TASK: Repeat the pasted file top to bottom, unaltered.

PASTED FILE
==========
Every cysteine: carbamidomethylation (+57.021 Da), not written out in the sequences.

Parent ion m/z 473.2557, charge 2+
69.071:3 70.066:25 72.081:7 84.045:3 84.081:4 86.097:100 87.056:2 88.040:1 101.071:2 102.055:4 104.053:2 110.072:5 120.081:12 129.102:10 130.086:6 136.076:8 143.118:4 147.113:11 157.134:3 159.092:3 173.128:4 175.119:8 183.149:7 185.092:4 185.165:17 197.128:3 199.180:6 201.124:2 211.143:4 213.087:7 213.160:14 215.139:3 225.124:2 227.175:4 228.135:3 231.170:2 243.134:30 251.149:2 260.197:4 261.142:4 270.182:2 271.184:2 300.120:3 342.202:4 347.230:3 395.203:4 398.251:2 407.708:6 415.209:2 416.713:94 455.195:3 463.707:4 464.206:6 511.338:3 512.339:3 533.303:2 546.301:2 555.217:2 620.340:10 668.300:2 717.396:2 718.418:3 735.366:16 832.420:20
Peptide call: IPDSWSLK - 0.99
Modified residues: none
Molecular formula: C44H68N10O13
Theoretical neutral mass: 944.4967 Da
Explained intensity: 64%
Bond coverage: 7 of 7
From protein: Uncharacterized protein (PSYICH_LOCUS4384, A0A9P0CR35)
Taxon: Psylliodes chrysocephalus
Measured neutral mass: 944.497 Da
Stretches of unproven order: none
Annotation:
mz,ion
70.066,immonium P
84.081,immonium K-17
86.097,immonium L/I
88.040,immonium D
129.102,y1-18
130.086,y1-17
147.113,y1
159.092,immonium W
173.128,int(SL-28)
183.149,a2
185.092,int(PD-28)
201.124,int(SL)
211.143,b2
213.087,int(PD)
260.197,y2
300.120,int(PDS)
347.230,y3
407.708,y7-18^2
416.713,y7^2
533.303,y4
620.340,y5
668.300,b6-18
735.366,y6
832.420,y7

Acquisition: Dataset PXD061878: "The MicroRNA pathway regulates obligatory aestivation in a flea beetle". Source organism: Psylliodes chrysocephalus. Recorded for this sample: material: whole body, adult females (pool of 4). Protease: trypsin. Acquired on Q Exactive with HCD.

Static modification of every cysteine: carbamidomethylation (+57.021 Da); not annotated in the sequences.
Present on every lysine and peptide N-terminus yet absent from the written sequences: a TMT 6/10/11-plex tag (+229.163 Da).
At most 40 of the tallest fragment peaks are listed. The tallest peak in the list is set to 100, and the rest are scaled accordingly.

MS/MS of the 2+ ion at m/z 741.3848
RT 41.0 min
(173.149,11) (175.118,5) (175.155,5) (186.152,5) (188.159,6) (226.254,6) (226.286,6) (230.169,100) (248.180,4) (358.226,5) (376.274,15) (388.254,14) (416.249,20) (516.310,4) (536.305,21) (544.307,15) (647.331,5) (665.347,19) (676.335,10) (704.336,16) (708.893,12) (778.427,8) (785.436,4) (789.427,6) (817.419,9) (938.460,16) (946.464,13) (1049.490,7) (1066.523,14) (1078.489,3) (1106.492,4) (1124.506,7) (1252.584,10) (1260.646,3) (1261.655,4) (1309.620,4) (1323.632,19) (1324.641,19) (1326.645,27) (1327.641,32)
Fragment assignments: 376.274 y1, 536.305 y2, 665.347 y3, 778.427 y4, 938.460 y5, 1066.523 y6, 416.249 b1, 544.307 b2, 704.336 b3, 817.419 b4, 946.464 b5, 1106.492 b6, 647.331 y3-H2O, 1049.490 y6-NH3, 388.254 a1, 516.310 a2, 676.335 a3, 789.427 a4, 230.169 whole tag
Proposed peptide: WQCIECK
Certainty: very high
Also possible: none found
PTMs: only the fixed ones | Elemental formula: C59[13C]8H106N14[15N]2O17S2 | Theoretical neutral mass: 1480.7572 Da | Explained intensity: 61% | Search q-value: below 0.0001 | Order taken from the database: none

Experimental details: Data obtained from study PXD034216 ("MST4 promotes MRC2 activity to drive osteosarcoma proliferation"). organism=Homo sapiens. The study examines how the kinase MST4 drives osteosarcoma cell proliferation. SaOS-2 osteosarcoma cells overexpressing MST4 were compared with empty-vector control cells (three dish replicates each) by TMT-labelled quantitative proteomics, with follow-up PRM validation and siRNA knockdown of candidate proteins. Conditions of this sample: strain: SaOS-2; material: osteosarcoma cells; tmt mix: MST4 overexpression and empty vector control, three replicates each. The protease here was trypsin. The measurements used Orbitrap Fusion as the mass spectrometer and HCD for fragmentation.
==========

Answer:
Every cysteine: carbamidomethylation (+57.021 Da), not written out in the sequences.

Parent ion m/z 473.2557, charge 2+
69.071:3 70.066:25 72.081:7 84.045:3 84.081:4 86.097:100 87.056:2 88.040:1 101.071:2 102.055:4 104.053:2 110.072:5 120.081:12 129.102:10 130.086:6 136.076:8 143.118:4 147.113:11 157.134:3 159.092:3 173.128:4 175.119:8 183.149:7 185.092:4 185.165:17 197.128:3 199.180:6 201.124:2 211.143:4 213.087:7 213.160:14 215.139:3 225.124:2 227.175:4 228.135:3 231.170:2 243.134:30 251.149:2 260.197:4 261.142:4 270.182:2 271.184:2 300.120:3 342.202:4 347.230:3 395.203:4 398.251:2 407.708:6 415.209:2 416.713:94 455.195:3 463.707:4 464.206:6 511.338:3 512.339:3 533.303:2 546.301:2 555.217:2 620.340:10 668.300:2 717.396:2 718.418:3 735.366:16 832.420:20
Peptide call: IPDSWSLK - 0.99
Modified residues: none
Molecular formula: C44H68N10O13
Theoretical neutral mass: 944.4967 Da
Explained intensity: 64%
Bond coverage: 7 of 7
From protein: Uncharacterized protein (PSYICH_LOCUS4384, A0A9P0CR35)
Taxon: Psylliodes chrysocephalus
Measured neutral mass: 944.497 Da
Stretches of unproven order: none
Annotation:
mz,ion
70.066,immonium P
84.081,immonium K-17
86.097,immonium L/I
88.040,immonium D
129.102,y1-18
130.086,y1-17
147.113,y1
159.092,immonium W
173.128,int(SL-28)
183.149,a2
185.092,int(PD-28)
201.124,int(SL)
211.143,b2
213.087,int(PD)
260.197,y2
300.120,int(PDS)
347.230,y3
407.708,y7-18^2
416.713,y7^2
533.303,y4
620.340,y5
668.300,b6-18
735.366,y6
832.420,y7

Acquisition: Dataset PXD061878: "The MicroRNA pathway regulates obligatory aestivation in a flea beetle". Source organism: Psylliodes chrysocephalus. Recorded for this sample: material: whole body, adult females (pool of 4). Protease: trypsin. Acquired on Q Exactive with HCD.

Static modification of every cysteine: carbamidomethylation (+57.021 Da); not annotated in the sequences.
Present on every lysine and peptide N-terminus yet absent from the written sequences: a TMT 6/10/11-plex tag (+229.163 Da).
At most 40 of the tallest fragment peaks are listed. The tallest peak in the list is set to 100, and the rest are scaled accordingly.

MS/MS of the 2+ ion at m/z 741.3848
RT 41.0 min
(173.149,11) (175.118,5) (175.155,5) (186.152,5) (188.159,6) (226.254,6) (226.286,6) (230.169,100) (248.180,4) (358.226,5) (376.274,15) (388.254,14) (416.249,20) (516.310,4) (536.305,21) (544.307,15) (647.331,5) (665.347,19) (676.335,10) (704.336,16) (708.893,12) (778.427,8) (785.436,4) (789.427,6) (817.419,9) (938.460,16) (946.464,13) (1049.490,7) (1066.523,14) (1078.489,3) (1106.492,4) (1124.506,7) (1252.584,10) (1260.646,3) (1261.655,4) (1309.620,4) (1323.632,19) (1324.641,19) (1326.645,27) (1327.641,32)
Fragment assignments: 376.274 y1, 536.305 y2, 665.347 y3, 778.427 y4, 938.460 y5, 1066.523 y6, 416.249 b1, 544.307 b2, 704.336 b3, 817.419 b4, 946.464 b5, 1106.492 b6, 647.331 y3-H2O, 1049.490 y6-NH3, 388.254 a1, 516.310 a2, 676.335 a3, 789.427 a4, 230.169 whole tag
Proposed peptide: WQCIECK
Certainty: very high
Also possible: none found
PTMs: only the fixed ones | Elemental formula: C59[13C]8H106N14[15N]2O17S2 | Theoretical neutral mass: 1480.7572 Da | Explained intensity: 61% | Search q-value: below 0.0001 | Order taken from the database: none

Experimental details: Data obtained from study PXD034216 ("MST4 promotes MRC2 activity to drive osteosarcoma proliferation"). organism=Homo sapiens. The study examines how the kinase MST4 drives osteosarcoma cell proliferation. SaOS-2 osteosarcoma cells overexpressing MST4 were compared with empty-vector control cells (three dish replicates each) by TMT-labelled quantitative proteomics, with follow-up PRM validation and siRNA knockdown of candidate proteins. Conditions of this sample: strain: SaOS-2; material: osteosarcoma cells; tmt mix: MST4 overexpression and empty vector control, three replicates each. The protease here was trypsin. The measurements used Orbitrap Fusion as the mass spectrometer and HCD for fragmentation.